Protect You & Your Families Interests

As we get older, it’s possible that our decision-making abilities will fail us. That’s why it’s important to prepare by handing those decisions over to a trusted relative, friend or advocate if that situation arose.

At MT Legal Services, we offer expert advice and professional guidance regarding the different types of lasting powers of attorney that can be beneficial to you at a later stage.

Setting up a Lasting Power of Attorney ensures that whatever happens in the future, you get the peace of mind that comes from knowing your attorney is able to support you and make the best legal choices for you.

Lasting Powers of Attorney: FAQs

What is a Lasting Power of Attorney (LPA)?

A LPA is a legal document which lets you appoint someone (or multiple people) who you trust, to act on your behalf in different areas of your life. You can appoint attorneys to manage your property and financial matters, and/or your Health and Welfare.

Who should make a LPA?

Most people tend not to think about it until they’re older, but anyone over the age of 18 can have a LPA. It is a good idea for people in potentially dangerous jobs that might cause them to lose mental capacity (such as firefighters and construction workers), to have a LPA ready. A LPA isn’t something just to be associated with ‘getting old’. It is advisable to have something in place in case you have an accident at work that leaves you incapacitated (for example, in a coma) and need people to make decisions for you.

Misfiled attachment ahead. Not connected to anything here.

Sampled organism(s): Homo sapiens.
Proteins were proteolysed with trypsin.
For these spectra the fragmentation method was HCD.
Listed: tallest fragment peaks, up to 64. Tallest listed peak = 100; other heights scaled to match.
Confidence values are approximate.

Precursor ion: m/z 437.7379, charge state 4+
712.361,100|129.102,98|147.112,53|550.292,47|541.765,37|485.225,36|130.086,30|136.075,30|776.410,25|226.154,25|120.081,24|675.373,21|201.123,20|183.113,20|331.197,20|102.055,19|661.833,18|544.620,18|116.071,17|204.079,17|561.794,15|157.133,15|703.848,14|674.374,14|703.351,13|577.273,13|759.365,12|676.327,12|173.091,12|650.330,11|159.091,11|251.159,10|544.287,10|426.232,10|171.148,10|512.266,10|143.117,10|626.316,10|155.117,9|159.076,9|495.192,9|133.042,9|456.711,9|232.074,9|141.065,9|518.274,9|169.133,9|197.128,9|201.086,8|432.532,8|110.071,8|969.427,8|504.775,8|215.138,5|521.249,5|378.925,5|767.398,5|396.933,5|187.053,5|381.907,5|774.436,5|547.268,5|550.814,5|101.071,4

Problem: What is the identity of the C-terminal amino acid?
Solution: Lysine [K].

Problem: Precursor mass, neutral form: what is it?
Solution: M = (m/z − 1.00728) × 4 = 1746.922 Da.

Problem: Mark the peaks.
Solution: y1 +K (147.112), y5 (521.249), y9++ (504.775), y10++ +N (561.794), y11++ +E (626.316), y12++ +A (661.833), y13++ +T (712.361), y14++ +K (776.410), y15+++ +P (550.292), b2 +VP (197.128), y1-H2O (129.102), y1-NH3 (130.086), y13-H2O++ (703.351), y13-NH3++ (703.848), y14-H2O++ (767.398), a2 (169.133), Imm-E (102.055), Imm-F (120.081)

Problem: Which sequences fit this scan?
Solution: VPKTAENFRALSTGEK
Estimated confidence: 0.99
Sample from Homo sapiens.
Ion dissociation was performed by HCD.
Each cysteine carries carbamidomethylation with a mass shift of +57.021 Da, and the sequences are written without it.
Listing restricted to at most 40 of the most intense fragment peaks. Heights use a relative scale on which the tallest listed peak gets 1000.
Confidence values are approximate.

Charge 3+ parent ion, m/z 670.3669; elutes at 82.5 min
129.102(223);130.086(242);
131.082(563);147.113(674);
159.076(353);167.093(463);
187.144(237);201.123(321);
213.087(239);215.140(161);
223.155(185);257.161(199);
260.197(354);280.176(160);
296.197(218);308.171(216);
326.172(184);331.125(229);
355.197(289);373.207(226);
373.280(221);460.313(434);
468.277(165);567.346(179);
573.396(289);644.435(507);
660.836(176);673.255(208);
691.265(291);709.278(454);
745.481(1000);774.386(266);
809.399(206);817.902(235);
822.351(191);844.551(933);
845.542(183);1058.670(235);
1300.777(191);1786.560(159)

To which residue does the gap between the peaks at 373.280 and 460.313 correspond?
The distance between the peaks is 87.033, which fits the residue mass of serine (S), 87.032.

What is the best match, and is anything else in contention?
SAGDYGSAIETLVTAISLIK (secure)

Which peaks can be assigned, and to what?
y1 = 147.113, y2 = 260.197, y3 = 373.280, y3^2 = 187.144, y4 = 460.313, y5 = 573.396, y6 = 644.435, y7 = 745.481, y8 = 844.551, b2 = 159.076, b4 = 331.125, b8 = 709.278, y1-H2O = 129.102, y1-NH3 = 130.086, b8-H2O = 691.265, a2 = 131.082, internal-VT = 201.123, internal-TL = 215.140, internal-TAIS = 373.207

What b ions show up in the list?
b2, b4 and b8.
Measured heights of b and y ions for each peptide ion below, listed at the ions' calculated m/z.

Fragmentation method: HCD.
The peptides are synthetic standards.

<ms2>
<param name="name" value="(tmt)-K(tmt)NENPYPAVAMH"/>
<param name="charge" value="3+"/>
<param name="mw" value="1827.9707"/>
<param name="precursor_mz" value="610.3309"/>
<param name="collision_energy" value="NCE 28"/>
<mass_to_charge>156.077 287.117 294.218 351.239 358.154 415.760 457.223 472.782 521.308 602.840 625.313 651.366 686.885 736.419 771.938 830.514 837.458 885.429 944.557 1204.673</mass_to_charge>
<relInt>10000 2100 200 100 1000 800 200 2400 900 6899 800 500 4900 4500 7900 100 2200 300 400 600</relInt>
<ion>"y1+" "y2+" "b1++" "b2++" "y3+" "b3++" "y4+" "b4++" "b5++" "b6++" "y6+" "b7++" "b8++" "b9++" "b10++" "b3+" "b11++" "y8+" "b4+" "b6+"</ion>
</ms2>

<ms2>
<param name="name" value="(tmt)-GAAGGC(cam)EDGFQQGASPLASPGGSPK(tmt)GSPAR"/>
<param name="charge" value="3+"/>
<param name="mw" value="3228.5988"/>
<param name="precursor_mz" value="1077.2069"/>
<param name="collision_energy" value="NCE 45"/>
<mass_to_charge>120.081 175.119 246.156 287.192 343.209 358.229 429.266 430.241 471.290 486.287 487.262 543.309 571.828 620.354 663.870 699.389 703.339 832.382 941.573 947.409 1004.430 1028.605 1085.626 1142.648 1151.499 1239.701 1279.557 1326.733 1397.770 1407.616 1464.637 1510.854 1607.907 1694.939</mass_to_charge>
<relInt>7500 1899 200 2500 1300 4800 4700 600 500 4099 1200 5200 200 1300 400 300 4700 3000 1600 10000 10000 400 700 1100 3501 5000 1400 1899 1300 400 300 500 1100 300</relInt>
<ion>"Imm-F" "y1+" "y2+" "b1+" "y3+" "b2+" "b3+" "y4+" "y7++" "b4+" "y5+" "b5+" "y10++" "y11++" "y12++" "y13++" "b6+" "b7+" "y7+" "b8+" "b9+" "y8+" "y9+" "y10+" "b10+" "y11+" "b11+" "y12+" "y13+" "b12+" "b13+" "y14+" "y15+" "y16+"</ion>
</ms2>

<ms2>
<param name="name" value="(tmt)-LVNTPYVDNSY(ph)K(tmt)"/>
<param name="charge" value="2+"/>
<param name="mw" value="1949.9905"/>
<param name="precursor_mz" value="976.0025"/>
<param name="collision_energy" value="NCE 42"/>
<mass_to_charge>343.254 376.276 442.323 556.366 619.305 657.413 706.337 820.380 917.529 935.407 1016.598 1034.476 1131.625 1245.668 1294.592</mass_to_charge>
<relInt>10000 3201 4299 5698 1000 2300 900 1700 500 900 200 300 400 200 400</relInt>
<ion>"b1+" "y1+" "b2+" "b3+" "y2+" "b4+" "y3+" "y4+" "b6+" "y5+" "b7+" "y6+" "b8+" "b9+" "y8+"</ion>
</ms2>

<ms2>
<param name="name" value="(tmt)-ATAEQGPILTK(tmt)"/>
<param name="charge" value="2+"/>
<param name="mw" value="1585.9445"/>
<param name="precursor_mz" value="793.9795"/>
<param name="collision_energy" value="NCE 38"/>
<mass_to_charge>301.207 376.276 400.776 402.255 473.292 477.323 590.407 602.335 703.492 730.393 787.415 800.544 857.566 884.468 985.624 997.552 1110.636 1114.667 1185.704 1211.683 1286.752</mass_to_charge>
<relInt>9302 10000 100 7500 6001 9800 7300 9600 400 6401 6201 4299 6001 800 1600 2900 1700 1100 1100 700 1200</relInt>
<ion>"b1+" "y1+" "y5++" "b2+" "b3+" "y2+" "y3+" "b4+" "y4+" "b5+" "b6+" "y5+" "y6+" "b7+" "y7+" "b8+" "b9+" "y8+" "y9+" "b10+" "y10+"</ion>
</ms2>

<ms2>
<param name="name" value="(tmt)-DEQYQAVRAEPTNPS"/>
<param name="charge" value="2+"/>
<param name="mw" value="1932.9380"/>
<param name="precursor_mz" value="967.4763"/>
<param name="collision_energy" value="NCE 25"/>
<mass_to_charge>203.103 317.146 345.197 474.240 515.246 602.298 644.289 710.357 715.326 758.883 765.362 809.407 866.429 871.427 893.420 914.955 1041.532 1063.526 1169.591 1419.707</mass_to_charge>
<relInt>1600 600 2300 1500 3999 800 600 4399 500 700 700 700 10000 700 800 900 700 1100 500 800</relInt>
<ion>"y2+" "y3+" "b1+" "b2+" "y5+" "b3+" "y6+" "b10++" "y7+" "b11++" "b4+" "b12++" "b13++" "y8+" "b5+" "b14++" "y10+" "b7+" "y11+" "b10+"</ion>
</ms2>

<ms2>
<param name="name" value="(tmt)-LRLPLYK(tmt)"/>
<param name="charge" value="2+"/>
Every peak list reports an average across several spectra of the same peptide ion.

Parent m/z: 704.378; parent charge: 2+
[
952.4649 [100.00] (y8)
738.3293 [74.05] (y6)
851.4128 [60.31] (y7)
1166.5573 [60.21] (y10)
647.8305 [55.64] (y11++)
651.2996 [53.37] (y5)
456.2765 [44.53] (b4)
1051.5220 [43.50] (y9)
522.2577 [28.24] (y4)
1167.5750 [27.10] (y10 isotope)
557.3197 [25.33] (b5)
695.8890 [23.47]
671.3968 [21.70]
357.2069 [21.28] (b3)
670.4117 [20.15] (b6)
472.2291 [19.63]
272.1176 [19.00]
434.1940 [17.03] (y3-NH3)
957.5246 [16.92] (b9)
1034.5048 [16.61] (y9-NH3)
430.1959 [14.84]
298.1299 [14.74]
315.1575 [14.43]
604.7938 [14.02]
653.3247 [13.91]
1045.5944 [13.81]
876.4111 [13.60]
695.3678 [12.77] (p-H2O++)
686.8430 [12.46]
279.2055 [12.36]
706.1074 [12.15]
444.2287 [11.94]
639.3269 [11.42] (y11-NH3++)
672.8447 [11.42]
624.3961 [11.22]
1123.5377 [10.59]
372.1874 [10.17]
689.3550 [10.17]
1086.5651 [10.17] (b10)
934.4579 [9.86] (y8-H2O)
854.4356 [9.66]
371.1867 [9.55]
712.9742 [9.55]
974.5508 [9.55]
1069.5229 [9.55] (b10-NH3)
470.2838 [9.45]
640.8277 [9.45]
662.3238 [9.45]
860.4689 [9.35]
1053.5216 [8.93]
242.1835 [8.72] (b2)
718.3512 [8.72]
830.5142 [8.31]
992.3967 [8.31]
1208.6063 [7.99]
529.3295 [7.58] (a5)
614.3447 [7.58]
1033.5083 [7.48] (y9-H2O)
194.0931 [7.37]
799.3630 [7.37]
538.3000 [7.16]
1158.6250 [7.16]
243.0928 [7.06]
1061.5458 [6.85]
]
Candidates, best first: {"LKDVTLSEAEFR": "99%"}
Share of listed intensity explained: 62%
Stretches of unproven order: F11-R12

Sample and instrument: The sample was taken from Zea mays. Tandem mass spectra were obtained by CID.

Can a married couple have a joint LPA?

No. LPAs are personal so you will need to set up your own LPA. However, we can set up at the same time for you.

What happens if I don’t make a LPA?

If you don’t have an attorney in place, and later become unable to make certain decisions for yourself, there may be a time when no one can legally make decisions for you. This can make things such as paying bills, care costs, or making decisions about your future care, difficult.

In this instance, someone may need to apply to the Court of Protection to become your deputy. This gives them similar powers to that of an attorney. A relative or friend can apply to be your deputy, or a professional may be appointed. The process of becoming a deputy is a lot more time-consuming and expensive than setting up a LPA. A deputy must also do some things on an ongoing basis, such as paying an annual fee and submitting an annual report.

Free consultation

Appoint someone you trust to handle your affairs

Expert guidance to ensure all paperwork is completed accurately

Avoid a lengthy & costly court process

Get help setting up a Lasting Powers of Attorney!